Fear

Kenyan Churches Claim Herbs Threaten HIV/AIDS Patients

NAIROBI, Kenya -- Church leaders are pressing the Kenyan government to scientifically test herbal medicines that are used by millions to manage and treat diseases, saying the nontraditional therapies could be putting patients' health at risk.

The leaders say HIV/AIDS patients and others suffering chronic conditions are widely using the medicines, whose efficacy is unknown.

Sermon on Eternal Life and Living Like Liberace With Your Mom and Her Friends Forever

Clock photo, ritarita / Shutterstock.com
Clock photo, ritarita / Shutterstock.com

Jesus said to them, Very truly, I tell you, whoever believes has eternal life. I am the bread of life. - John 6:47-48

When I was in my 20s and totally out of control and pretty much estranged from my conservative Christian parents I used to joke about how my mom would try and guilt me into connecting with them more often by saying in her Kentucky accent “Nadia, the least you could do is come visit us more often … since we won’t be spending eternity together." Which made me wonder if the church she went to realized that the promise of spending eternity with my mom and her friends wasn’t exactly the best-selling point. At least not for a 21 year old.*

But that’s kind of what I was taught: that being a Christian was all about where you will spend eternity after you die – kind of like purchasing a life-insurance plan for the hereafter. And if you manage to be good enough here on earth then when you die you get to go to heaven and be like the spiritual 1 percent for eternity and live in big mansions with Jesus and wear awesome jewels and walk streets of gold.  

Which made it sound like eternal life is basically about getting to live like Liberace Forever.

Fear, Self-Centeredness and the Storm at Sea

Jesus calming the storm, Zvonimir Atletic / Shutterstock.com
Jesus calming the storm, Zvonimir Atletic / Shutterstock.com

This might come as a shock to all of you, but I have not always gotten everything I’ve wanted. And I’m sure unlike all of you … sometimes I blame God for that.  

As a matter of fact, there are things in life that I prayed like hell to either get or to keep – because I knew if I could have them I would be happy and all would be well. And yet, I did not get them. Some of these were slightly more critical than others. 

When I was 9, I wanted a ventriloquist’s dummy I saw in the Sears catalogue and didn’t get it; when I was 14, I wanted my disfiguring auto-immune disorder to go away and it didn’t; when I was 22, I wanted to be able to drink like a lady and I couldn’t.

I had reasons, good reasons for God to do these things for me. I had a certain way I wanted things in my life to work out, and when God didn’t make these simple things happen—things I deserved, things that would make me happy—I wondered why God was not doing what I wanted God to do. I wondered why God didn’t seem to care. And by the way, why has God abandoned me?

President Obama on Passover, Easter: 'Common Thread of Humanity'

http://youtu.be/Qig0DYKJo3U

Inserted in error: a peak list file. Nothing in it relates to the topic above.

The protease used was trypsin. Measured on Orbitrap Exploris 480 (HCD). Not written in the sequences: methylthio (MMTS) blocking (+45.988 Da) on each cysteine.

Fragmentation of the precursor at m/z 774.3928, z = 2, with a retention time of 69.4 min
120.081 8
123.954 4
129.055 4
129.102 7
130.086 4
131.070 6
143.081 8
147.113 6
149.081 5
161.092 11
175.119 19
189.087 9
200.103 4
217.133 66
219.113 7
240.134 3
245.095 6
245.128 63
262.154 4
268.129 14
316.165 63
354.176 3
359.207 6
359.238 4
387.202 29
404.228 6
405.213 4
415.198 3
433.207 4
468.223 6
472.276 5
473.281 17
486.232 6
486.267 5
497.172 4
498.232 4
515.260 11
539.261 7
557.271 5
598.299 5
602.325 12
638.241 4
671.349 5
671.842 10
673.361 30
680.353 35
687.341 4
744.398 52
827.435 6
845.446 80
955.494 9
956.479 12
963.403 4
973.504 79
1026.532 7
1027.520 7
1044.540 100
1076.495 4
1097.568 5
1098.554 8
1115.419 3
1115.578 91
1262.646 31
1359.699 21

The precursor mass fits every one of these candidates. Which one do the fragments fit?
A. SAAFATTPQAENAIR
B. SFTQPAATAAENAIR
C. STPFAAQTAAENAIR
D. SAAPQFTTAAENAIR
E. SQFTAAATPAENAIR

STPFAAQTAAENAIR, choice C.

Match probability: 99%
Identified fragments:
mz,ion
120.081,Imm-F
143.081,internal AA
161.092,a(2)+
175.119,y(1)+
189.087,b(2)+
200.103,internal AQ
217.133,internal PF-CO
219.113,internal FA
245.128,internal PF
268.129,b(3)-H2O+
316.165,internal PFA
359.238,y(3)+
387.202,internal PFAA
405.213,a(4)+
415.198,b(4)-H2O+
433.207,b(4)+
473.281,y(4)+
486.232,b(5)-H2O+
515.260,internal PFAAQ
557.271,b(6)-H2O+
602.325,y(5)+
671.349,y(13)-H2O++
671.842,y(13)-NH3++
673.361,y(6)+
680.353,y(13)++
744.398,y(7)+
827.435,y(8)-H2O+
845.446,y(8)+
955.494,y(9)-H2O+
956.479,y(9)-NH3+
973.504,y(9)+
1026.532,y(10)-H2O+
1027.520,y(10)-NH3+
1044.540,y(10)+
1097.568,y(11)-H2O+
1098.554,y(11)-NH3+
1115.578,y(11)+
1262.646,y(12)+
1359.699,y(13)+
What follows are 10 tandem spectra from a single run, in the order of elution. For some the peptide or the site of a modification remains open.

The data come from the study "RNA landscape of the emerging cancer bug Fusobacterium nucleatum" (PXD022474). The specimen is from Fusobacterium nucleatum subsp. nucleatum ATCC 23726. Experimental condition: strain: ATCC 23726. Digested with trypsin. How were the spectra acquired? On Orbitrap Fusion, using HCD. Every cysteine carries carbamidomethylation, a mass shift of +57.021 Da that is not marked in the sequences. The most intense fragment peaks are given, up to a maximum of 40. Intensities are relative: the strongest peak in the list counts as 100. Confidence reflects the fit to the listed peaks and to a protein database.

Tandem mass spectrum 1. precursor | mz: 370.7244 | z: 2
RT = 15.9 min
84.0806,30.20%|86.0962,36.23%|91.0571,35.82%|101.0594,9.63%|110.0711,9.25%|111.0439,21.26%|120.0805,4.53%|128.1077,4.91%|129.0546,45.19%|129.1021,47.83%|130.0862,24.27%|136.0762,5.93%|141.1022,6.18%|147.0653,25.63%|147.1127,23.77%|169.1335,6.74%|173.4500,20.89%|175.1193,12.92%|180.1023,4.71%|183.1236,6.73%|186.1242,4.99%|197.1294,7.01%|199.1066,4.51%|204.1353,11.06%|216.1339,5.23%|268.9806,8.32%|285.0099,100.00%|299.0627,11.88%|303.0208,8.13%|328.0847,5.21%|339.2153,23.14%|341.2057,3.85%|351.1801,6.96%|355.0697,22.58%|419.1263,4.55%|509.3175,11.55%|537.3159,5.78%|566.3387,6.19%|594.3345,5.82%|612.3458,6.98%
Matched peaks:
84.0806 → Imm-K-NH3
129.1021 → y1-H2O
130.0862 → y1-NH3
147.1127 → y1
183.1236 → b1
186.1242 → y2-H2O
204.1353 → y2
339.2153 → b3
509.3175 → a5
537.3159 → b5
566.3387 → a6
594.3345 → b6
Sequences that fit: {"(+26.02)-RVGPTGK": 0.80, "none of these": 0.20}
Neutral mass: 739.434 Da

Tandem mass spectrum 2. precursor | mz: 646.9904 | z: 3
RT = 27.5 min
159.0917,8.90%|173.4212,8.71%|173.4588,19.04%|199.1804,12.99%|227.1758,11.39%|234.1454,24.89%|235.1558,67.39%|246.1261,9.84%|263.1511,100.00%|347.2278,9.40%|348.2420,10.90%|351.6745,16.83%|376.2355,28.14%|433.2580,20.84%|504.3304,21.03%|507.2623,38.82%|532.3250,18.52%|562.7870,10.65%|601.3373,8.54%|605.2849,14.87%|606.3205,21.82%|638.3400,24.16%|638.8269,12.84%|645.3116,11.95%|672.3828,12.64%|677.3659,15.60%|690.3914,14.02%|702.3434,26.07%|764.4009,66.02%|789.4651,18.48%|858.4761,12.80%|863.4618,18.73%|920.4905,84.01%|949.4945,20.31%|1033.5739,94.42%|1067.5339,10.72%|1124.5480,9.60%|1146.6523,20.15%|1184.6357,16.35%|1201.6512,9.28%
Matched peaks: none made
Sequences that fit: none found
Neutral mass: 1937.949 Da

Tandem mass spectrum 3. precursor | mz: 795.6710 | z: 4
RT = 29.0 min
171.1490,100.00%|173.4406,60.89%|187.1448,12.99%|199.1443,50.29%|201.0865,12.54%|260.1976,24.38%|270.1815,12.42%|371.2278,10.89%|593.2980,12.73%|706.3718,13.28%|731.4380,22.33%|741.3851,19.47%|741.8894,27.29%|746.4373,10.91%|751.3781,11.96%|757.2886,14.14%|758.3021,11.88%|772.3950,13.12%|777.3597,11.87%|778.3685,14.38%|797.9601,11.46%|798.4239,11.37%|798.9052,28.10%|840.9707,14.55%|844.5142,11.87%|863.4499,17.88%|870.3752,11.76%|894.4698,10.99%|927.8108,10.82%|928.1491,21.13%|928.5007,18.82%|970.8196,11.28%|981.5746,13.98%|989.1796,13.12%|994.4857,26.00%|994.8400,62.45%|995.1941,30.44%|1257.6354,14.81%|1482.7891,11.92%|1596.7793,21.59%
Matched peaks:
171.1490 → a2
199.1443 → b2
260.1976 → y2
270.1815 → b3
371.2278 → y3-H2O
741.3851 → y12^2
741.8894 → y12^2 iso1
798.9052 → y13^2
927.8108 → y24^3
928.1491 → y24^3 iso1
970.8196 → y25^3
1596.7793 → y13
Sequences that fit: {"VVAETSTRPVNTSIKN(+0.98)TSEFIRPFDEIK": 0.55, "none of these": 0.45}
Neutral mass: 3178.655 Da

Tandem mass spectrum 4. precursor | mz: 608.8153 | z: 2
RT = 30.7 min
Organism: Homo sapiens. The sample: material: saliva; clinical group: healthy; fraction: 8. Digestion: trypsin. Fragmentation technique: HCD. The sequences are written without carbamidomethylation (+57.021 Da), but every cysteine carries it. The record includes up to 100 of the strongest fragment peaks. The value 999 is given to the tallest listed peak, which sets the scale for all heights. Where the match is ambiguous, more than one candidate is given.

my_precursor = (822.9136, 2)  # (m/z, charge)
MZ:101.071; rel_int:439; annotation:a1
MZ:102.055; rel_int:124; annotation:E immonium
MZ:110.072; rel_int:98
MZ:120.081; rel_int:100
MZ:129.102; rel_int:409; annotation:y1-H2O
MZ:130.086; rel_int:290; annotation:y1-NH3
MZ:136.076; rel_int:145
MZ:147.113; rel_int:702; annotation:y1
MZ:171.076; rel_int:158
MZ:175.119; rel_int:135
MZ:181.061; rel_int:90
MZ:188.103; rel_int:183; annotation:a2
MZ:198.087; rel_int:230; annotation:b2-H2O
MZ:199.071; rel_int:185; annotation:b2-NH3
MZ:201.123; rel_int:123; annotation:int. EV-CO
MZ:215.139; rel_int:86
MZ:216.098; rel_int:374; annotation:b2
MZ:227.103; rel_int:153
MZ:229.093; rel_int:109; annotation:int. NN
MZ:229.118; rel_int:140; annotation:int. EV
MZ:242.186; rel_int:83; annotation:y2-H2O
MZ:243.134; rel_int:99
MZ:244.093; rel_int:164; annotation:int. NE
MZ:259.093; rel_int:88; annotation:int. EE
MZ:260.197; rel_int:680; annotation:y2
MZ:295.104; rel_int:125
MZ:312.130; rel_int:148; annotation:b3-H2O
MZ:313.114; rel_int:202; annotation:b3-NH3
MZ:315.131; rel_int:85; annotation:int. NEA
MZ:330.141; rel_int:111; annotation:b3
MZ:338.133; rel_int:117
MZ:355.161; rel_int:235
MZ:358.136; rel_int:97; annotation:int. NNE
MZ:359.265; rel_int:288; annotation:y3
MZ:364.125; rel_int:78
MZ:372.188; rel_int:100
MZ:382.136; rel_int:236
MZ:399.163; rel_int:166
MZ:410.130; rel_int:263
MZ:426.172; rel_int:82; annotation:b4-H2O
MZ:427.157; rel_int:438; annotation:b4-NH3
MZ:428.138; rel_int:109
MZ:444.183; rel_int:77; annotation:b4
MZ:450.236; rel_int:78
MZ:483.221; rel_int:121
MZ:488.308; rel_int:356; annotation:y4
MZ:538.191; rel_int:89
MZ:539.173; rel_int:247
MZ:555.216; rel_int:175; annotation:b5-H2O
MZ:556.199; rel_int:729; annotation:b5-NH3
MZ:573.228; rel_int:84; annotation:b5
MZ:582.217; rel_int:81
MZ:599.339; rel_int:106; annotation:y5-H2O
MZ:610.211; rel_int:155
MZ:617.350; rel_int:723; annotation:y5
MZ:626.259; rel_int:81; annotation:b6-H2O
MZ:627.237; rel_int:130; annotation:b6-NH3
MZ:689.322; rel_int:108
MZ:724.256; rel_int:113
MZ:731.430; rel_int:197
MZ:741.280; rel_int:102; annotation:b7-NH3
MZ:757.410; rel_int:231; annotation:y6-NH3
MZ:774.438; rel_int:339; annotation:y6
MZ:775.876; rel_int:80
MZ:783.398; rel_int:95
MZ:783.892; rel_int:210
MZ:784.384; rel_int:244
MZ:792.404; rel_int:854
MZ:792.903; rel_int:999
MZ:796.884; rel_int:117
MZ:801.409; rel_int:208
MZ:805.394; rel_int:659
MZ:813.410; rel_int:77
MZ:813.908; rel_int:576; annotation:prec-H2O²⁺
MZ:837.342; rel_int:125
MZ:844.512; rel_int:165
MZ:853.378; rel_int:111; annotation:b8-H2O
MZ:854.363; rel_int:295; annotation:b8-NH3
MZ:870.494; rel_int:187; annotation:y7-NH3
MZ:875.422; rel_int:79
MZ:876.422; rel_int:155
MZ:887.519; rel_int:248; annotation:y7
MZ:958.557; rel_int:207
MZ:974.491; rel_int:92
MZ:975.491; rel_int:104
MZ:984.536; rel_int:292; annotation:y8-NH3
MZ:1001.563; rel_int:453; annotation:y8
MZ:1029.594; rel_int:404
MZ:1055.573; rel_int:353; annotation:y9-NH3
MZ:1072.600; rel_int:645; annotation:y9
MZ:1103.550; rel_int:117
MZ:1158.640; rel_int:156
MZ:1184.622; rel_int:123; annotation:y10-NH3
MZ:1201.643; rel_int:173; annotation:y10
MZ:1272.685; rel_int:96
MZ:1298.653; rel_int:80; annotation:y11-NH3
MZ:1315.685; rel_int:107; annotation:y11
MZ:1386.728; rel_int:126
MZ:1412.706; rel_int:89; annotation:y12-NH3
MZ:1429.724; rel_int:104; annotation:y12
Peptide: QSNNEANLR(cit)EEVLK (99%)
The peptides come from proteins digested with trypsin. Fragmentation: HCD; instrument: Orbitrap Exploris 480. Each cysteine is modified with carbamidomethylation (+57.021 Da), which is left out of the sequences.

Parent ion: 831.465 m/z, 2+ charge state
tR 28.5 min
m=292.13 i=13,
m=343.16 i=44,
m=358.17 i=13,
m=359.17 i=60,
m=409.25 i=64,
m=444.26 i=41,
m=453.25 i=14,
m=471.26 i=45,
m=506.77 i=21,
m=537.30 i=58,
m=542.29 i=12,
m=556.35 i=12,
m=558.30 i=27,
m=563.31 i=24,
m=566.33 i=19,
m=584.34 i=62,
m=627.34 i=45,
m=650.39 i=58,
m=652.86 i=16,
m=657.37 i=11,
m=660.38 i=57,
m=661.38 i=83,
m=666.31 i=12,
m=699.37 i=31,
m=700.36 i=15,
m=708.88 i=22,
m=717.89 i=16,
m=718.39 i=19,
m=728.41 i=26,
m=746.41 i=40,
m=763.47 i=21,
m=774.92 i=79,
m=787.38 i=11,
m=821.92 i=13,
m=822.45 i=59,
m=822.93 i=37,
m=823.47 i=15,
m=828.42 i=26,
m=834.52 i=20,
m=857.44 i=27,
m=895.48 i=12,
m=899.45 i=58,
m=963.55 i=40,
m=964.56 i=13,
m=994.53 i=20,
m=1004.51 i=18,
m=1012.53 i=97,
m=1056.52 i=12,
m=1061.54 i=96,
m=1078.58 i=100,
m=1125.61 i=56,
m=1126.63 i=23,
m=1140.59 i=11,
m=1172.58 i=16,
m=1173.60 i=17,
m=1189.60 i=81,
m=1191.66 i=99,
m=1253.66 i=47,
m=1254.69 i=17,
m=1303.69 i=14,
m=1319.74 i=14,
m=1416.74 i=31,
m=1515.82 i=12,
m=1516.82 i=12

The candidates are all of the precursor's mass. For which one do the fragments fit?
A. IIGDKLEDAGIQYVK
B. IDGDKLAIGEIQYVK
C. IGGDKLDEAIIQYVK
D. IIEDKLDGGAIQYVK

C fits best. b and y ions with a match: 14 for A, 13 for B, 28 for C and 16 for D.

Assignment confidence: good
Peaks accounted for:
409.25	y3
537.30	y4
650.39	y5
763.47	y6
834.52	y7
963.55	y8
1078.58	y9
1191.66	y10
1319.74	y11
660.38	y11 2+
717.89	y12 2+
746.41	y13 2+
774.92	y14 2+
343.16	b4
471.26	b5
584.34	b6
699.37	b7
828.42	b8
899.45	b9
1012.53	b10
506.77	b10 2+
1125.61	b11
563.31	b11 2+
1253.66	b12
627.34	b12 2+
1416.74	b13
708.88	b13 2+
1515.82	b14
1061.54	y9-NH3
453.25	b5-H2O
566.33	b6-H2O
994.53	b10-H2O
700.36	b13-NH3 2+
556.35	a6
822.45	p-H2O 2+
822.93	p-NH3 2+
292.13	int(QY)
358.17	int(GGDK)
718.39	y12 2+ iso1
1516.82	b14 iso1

In his weeky address, President Obama said in part:

"For millions of Americans, this weekend is a time to celebrate redemption at God’s hand. Tonight, Jews will gather for a second Seder, where they will retell the story of the Exodus. And tomorrow, my family will join Christians around the world as we thank God for the all-important gift of grace through the resurrection of His son, and experience the wonder of Easter morning.

"These holidays have their roots in miracles that took place thousands of years ago. They connect us to our past and give us strength as we face the future. And they remind us of the common thread of humanity that connects us all.

"For me, and for countless other Christians, Easter weekend is a time to reflect and rejoice...."

Faith On Foot at UC Davis: Blessed Are The Peacemakers

http://youtu.be/8775ZmNGFY8

Late Friday afternoon, UC Davis campus minister, the Rev. Kristin Stoneking, was in the car driving with her family from Davis to the American Academy of Religion gathering in San Francisco when she received a phone call from a campus administrator. Katehi was "trapped" inside her office at the university administration building, where a large crowd of protesters had gathered outside, flanking both sides of the sidewalk in front of the building's entrance. The chancellor was afraid to leave on her own and asked Stoneking to come mediate her exit with students.

Stoneking was running late, having missed a few of the AAR's sessions already, and was reluctant to heed the call. She called one of the students involved in organizing the Occupy protests on campus and learned that, "students were surrounding the building but had committed to a peaceful, silent exit for those inside and had created a clear walkway to the street." So she turned the car around and drove back to the university.

"Why did I walk the Chancellor to her car?  Because I believe in the humanity of all persons," Stoneking writes. "Because I believe that people should be assisted when they are afraid.  Because I believe that in showing compassion we embrace a nonviolent way of life that emanates to those whom we refuse to see as enemies and in turn leads to the change that we all seek.  I am well aware that my actions were looked on with suspicion by some tonight, but I trust that those seeking a nonviolent solution will know that 'just means lead to just ends' and my actions offered dignity not harm."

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